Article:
Gary presses fight to appoint school board Renewed battle likely next year, official says

April 09, 1996|By Scott Wilson | Scott Wilson,SUN STAFF

County Executive John G. Gary, undeterred by partisan criticism he has endured in recent weeks, plans to visit the State House next year with legislation that would allow him or his successor to appoint Anne Arundel's school board.

Hours before a similar bill died in the General Assembly last night -- ending the latest chapter in what has become a perennial struggle for control of the county's $417 million education budget -- Mr. Gary said that unless the board reins in spending he would lobby again for the power to appoint seven of its eight members.

"If they can make their budgets, bring in their [construction] bids, cut the cost of government like everybody else is doing, then I don't need that headache," Mr. Gary said yesterday. "My job is big enough already."

The governor now appoints all but the board's student member.

Mr. Gary's push for that authority has drawn fire from parent-teacher groups, the Teachers Association of Anne Arundel County and Democratic legislators who say the Republican executive is trying to amass too much power.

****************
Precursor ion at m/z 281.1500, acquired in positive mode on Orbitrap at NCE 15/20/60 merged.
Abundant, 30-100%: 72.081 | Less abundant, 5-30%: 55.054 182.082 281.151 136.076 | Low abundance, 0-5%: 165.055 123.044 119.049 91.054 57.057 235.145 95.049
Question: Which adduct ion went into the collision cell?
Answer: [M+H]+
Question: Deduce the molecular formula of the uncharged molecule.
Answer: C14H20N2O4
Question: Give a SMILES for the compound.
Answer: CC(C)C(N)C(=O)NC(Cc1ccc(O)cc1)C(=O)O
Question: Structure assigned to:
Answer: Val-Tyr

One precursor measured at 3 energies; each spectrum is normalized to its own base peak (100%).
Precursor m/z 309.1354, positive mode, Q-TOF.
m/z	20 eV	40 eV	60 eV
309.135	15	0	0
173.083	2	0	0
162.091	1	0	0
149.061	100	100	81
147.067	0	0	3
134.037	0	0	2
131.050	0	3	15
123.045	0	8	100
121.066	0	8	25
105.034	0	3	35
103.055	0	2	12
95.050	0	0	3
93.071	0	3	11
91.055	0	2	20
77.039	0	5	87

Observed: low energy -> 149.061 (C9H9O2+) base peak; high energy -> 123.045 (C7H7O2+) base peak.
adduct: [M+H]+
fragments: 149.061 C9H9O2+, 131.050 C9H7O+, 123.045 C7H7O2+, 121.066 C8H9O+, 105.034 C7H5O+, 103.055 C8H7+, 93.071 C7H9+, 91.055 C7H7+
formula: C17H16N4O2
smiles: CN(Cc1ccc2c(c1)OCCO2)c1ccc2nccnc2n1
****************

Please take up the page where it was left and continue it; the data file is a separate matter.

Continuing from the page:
As the General Assembly wound down yesterday, Mr. Gary's allies in the House delegation tried to resuscitate a bill that would give him appointing authority. The legislation appeared to be bottled up with the county's Senate delegation, which deadlocked on the issue last week.

But with hours left in the session, the House delegation voted 7-4 on a measure that would allow the county executive to appoint board members from candidates selected by a nominating convention and approved by the County Council.

Most significantly, the bill would not take effect until 1999, an amendment its Republican supporters believed would smooth the measure's partisan edges.

That year would be the start of Mr. Gary's second term or the beginning of his successor's tenure.

"That way we all have to go through another election," said Del. Phillip D. Bissett, an Edgewater Republican who chairs the county's House delegation.

But time ran out on the measure, which had to clear several substantial legislative hurdles to be eligible to become law by midnight.

Del. Joan Cadden, a Brooklyn Park Democrat, walked the House floor lobbying colleagues against the measure most of the afternoon.

"For them to try this at the last minute is ridiculous," she said.

Ms. Cadden has said she might spend the summer gathering signatures for a referendum creating an elected school board. While the idea appeals to teachers unions and parent groups, Mr. Gary said it would turn board elections into a part of partisan machine politics.

Pub Date: 4/09/96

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